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Cavy Fire Studios

How Do You "mark" Your Pot?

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I have been thinking of making a stamp for myself to use as my artists' mark on my work. I've been using a ballpoint pen to mark my work by just putting my initials and the year, but...that seems so lame. I think a wee guinea pig would be so much more fun. My little business is "The Earthen Cavy," and my moniker is "The Guinea Potter," so I think it would fit pretty well. ^_^

 

How do you guys mark your work? Stamps? Initials? Monographic flourishes?

 

(A cavy is a guinea pig. Useless trivia. ;) )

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Just make your own stamp from clay -bisque fire it and walla a working stamp-make a spare as you could break the original.

I do not stamp my work I sign it with butt end of an aluminum needle tool-always have done this.The stamp is faster but I was a slow learner.

Mark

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I have to echo the recommendation of  @LeeU for Joel Socwell at www.4clay.com.  Having a laser cut wood or synthetic stamp is a step up from making your own bisque version.  I used my bisque stamps for several years and found myself trying to make duplicates when I chipped (or dropped) the bisque version.  Granted, bisque stamps work and I still make a bunch for patterns and textures, but I like my laser cut version...and, it makes a GREAT Christmas gift!

Having said all that, I still sign most of my footed pieces using an Exacto knife (see below).  There is a story behind the texture...and yes, it takes a few minutes...but when I am finished, I know it i something I produced.

clay_signature_sm.jpg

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I made a bisque stamp of my signature. signed a block of plaster, pushed clay into the carving and bisque the clay. Make several, one will work better than the others.  Do the carving of the plaster with dental tools .  You can try the carving out as you work on it, just keep tweeking until it gives a clean line.  works great.  I did this outside the studio, to keep plaster dust from creeping into other things.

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I use a bisque stamp. I made the stamp by carving the design into a small, round, plaster block that I cast using a foil lined muffin tin. Then the clay was pushed into the plaster and bisque fired. My clay stamp is cylindrical and has the design on both ends. I keep the plaster master and can make more from it. I used several of the plaster rounds to make designs for clay sprigs to add to pots.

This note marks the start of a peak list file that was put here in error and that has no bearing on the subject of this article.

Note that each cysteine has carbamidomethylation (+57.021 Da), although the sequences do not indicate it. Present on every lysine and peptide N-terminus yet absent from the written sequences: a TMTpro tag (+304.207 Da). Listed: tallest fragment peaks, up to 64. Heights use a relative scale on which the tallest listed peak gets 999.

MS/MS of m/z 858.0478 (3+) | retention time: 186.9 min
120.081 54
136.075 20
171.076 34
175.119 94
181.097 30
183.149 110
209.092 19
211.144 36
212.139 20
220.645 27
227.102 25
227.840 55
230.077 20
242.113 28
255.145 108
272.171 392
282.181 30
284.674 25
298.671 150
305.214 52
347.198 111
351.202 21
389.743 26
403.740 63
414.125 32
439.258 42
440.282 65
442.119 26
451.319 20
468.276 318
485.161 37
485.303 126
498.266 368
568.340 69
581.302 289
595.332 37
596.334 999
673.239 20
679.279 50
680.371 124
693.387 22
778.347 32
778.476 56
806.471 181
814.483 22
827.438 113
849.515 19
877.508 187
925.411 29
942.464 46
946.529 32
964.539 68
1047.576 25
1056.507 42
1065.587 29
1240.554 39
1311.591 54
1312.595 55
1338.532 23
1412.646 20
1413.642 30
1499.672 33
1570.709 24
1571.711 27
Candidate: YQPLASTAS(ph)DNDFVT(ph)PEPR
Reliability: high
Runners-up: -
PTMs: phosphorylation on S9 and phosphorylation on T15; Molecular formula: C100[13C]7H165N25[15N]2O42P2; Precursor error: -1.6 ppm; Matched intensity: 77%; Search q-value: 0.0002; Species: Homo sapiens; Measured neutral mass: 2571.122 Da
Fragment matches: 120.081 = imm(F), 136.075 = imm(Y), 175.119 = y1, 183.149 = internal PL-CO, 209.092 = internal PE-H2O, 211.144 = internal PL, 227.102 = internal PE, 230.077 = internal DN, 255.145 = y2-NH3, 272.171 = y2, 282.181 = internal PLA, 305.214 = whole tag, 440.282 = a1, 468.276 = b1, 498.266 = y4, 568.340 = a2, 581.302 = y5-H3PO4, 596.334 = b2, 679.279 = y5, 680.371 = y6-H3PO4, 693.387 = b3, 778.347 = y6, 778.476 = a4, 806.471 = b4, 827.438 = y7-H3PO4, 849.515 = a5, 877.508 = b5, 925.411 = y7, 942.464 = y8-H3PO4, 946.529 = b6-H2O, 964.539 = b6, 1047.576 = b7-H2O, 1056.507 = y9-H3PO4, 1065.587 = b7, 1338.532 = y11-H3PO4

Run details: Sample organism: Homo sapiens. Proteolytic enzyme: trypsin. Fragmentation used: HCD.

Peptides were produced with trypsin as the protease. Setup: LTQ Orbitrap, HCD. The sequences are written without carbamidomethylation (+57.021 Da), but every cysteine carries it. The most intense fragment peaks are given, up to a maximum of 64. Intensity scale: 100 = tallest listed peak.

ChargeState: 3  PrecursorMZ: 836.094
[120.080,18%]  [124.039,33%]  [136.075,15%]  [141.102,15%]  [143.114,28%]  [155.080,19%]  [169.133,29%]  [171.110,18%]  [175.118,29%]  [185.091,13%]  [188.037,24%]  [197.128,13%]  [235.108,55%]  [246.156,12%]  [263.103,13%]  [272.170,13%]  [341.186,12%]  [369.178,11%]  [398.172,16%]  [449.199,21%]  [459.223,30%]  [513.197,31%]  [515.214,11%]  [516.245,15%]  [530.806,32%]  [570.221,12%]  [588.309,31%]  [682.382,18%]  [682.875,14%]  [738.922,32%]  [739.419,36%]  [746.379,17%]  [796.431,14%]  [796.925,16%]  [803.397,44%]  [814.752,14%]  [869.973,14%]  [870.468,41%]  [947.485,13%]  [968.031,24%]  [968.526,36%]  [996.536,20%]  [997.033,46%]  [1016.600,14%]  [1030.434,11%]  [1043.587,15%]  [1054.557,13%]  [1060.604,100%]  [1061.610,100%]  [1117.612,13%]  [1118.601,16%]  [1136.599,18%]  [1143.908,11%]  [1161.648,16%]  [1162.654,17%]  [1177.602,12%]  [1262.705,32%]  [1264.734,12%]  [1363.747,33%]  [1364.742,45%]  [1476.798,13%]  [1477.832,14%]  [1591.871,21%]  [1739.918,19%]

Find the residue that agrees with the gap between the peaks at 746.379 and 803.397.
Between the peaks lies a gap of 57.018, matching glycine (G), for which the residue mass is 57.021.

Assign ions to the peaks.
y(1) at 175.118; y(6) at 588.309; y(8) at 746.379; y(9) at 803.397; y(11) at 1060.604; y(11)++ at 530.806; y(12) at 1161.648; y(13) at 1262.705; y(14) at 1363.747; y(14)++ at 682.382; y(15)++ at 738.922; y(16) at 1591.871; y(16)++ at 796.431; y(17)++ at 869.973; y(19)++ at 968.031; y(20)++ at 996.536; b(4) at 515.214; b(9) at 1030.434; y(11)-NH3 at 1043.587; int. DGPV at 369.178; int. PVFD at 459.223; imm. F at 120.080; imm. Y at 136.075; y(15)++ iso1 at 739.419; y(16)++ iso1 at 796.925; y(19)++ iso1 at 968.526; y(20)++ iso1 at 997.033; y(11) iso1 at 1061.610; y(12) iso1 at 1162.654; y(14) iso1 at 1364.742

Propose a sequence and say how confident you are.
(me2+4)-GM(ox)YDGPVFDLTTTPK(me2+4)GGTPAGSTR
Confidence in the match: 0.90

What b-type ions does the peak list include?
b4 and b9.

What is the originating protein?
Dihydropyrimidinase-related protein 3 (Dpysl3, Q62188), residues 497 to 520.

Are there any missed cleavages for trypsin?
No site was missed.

John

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I use a small bisque stamp for most of my work. Like clay lover I carved the design into a piece of plaster, then pressed some clay into the design to make its reverse mate, then bisque fired the clay. The benefits of this approach are that you don't have to design the stamp backwards, and if you lose/break the bisque piece you can make a exact duplicate from the plaster original.

 

I have a larger rubber stamp that I use for plates and platters that I build on hump molds. These pieces give me more room for a larger stamp. A rubber stamp will stick to clay, but a little corn starch will prevent that:

http://www.goodelephant.com/blog/new-logo-stamp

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Sig stamps are pretty easy by using a block of bass wood, and a dremel. Do your signature on the wood, carve the lines in with the dremel, and then press a slab into the surface adding a handle to the back. Remove carefully, trying ton to rock the slab too much. Bakers spray does help to release easily.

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In Warren MacKenzie's DVD, A Potter's Hands, he talks of making an irregular shaped object and needing to put a lid on it. Only problem was the lid would only fit 1 way. He decided to put his stamp on 1 part then he put "the potter's mark" on the other part.